Intel woos the Internet of Things with firmware factory for Atom, Quark

Auto-generated UEFI images to get gadgets up and running fast

Intel has released a new GUI tool that allows developers to generate custom firmware images for Intel-powered gizmos without touching any source code.

The Intel Firmware Engine, which debuted on Tuesday at the Intel Developer Forum conference in Shenzhen, China, automatically builds firmware binaries for Intel chips based on the Unified Extensible Firmware Interface (UEFI) standard.

The idea is that by making it as easy as possible for developers to get their hardware projects up and running, with a little luck Intel may not be left behind in the Internet of Things race, the way it was with smartphones.

Firmware Engine lets developers start with an Intel-validated reference firmware image and add or subtract components depending on the actual features available on the hardware. Everything is done via a Windows-based GUI and the final firmware image is assembled from a catalog of validated binary components. No programming expertise is necessary.

Intel Firmware Engine screenshot

Intel Firmware Engine lets hardware devs slap images together by choosing from a catalog of binary parts (click to enlarge)

To be fair, Intel said the tool targets device makers with "minimal firmware requirements." But according to Intel software and services veep Michael Greene, that describes most hardware developers.

"In reality, most device manufacturers just need firmware to do one basic job … boot their system," Greene said in a blog post. "The value they see in the platform is the ability to run a variety of operating systems, middle-ware and user applications. Firmware is essential to the boot process, but it's not what device manufacturers want to spend most of their time working on."

The images produced by Firmware Engine are also robust enough to support booting multiple operating systems – including Windows, Linux, and Android – something that homebrewed firmware often can't handle.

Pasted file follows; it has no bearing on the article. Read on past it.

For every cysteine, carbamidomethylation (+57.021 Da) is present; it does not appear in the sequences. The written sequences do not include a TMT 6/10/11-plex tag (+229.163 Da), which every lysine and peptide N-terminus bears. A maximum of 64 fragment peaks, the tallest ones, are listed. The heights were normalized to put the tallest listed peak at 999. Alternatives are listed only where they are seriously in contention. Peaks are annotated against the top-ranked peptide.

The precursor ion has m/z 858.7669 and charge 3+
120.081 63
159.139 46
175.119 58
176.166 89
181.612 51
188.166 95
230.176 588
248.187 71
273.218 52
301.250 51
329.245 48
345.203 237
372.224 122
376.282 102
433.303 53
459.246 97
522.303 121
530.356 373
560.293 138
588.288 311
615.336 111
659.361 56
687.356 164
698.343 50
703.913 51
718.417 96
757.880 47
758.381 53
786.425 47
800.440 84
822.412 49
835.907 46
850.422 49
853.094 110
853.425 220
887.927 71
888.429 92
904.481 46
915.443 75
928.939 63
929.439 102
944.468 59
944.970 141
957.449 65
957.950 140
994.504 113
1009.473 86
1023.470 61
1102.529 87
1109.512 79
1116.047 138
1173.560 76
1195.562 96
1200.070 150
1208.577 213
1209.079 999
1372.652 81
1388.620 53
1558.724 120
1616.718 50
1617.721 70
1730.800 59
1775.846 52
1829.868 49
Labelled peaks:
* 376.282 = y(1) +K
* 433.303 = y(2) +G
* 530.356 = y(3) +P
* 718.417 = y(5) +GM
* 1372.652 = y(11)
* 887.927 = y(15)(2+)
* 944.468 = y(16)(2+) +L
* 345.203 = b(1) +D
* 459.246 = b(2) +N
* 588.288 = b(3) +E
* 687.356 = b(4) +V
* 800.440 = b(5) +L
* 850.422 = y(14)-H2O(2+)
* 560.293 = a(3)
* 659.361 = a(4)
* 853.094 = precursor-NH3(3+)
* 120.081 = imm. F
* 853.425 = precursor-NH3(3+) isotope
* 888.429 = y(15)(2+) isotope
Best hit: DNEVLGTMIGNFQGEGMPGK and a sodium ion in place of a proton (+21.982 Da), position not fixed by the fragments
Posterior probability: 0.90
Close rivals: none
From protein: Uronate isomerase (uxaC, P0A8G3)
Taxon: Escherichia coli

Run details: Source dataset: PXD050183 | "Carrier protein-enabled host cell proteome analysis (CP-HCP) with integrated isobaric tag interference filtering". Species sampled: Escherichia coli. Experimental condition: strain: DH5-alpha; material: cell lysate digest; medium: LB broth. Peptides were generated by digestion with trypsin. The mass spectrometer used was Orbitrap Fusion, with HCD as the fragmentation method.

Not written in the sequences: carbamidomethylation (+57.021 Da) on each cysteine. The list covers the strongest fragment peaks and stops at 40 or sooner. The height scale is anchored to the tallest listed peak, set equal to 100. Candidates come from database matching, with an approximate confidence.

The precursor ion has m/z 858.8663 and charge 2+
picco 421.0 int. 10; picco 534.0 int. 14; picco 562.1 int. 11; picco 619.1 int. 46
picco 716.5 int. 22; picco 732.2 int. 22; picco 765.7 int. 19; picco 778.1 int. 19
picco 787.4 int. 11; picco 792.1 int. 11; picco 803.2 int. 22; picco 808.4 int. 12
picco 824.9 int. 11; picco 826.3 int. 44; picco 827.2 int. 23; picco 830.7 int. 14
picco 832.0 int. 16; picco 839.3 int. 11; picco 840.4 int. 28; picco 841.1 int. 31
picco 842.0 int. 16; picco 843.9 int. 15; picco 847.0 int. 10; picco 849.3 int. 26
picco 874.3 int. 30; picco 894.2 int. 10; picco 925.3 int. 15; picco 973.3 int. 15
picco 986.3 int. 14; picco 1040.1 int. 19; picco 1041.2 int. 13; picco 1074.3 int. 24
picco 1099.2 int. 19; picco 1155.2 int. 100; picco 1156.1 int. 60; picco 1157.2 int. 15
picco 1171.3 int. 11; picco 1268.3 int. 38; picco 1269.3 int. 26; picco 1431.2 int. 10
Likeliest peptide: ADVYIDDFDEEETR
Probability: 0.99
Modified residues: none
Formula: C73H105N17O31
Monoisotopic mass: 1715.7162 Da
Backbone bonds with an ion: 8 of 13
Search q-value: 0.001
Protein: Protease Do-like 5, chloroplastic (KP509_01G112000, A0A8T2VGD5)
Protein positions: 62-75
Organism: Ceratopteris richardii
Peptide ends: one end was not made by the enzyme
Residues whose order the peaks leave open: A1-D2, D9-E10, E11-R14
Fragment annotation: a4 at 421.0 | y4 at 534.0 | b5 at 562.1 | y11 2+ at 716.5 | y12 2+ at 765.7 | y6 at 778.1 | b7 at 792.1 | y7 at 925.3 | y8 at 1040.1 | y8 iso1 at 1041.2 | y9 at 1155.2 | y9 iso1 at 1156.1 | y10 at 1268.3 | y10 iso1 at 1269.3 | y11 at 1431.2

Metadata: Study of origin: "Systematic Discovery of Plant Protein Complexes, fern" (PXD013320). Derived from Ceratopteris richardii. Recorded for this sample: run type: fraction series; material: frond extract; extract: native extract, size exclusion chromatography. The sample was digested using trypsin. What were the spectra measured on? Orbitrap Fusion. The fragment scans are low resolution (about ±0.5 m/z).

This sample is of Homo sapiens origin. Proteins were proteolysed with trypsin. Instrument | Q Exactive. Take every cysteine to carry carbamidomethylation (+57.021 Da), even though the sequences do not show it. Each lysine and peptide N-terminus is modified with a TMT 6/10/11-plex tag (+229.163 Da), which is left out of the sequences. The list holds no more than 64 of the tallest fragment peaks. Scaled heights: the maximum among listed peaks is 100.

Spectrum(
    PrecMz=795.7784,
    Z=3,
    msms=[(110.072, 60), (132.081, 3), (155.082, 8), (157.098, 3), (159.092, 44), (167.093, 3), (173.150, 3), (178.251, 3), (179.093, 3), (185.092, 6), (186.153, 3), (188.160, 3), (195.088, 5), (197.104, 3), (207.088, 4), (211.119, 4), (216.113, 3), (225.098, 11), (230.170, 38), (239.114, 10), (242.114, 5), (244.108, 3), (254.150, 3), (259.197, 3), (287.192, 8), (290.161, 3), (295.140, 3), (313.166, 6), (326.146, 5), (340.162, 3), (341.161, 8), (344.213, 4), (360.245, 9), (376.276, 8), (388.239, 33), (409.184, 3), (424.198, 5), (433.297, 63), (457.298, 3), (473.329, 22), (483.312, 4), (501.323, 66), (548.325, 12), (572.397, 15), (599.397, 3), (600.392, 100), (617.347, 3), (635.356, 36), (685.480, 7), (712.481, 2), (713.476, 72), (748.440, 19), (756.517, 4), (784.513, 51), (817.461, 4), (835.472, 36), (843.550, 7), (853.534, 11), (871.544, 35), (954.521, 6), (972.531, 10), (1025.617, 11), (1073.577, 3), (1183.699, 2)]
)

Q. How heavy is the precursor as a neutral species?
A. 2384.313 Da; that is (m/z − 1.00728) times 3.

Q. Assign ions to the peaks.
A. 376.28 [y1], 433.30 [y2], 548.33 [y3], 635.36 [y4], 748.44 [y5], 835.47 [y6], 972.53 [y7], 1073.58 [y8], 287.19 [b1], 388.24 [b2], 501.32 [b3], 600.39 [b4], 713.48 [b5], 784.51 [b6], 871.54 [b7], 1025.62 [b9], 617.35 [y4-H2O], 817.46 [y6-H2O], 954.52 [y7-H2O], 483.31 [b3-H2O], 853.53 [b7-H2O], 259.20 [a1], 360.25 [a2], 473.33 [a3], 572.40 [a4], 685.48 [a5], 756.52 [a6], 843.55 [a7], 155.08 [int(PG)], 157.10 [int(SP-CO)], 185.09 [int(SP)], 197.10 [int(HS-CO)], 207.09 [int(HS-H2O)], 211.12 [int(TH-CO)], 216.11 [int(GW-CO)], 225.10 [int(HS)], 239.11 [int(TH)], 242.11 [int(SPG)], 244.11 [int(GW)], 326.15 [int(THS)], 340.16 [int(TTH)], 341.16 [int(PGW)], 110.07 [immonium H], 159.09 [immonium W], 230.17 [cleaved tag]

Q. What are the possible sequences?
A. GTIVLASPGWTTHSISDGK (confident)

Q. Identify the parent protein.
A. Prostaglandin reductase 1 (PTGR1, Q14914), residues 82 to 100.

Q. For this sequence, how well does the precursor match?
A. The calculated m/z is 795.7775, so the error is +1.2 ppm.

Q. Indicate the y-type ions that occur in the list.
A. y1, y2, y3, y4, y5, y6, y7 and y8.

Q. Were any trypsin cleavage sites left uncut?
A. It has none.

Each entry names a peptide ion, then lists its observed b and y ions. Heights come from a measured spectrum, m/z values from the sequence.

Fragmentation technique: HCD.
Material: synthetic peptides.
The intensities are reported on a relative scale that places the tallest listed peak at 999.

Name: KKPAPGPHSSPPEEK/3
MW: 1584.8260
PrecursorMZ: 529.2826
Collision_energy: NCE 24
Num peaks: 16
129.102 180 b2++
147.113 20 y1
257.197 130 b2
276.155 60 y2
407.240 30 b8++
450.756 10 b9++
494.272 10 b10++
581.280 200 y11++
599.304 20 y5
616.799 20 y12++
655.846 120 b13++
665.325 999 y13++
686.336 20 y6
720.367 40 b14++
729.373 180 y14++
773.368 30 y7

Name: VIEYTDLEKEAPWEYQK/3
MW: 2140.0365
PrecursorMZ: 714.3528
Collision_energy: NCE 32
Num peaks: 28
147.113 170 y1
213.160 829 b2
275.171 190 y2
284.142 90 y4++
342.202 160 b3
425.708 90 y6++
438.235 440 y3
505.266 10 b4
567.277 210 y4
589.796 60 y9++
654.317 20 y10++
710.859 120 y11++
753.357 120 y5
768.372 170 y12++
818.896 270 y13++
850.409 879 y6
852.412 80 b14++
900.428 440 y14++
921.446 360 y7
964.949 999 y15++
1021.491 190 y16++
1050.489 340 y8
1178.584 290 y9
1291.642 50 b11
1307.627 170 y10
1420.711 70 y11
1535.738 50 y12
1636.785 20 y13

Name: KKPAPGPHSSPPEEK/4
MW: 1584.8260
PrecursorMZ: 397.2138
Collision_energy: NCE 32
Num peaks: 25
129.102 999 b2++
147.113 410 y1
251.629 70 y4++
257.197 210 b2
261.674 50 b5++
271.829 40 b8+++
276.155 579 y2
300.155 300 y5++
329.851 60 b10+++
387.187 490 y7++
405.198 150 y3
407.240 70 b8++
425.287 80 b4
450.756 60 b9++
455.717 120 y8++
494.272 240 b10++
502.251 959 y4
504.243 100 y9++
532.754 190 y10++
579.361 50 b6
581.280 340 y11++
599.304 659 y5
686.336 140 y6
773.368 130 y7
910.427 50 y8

Developers who do need something more than the tool can provide will be able to extend its functionality using the Firmware Engine SDK, which is currently in a closed beta-test phase.

Firmware Engine supports reference boards based on both Atom and Intel's IoT-friendly Quark chips. The first boards to be supported are the Intel Galileo Gen 2 and the MinnowBoard, with more to be added later. Repositories for these and other platforms will be made available at Intel's Firmware Resource Center.

The tool itself and its 150-page documentation are available for download from Intel's site, here. ®

Similar topics

Broader topics

Other stories you might like

  • Intel freezes hiring for PC chip team, cites 'macroeconomic uncertainty'
    Inflation, Apple M2, PC market shrink: Could the timing have been worse?

    Intel's PC chip division is the latest team caught in the current tide of economic uncertainty, as the company freezes hiring in the group. 

    In an internal memo obtained by Reuters, Intel told employees all hiring and job requisitions in the client computing group were on hold for at least two weeks. During that time, the chipmaker will reportedly be reevaluating its priorities with "increased focus and prioritization in our spending [to] help us weather macroeconomic uncertainty," Intel said.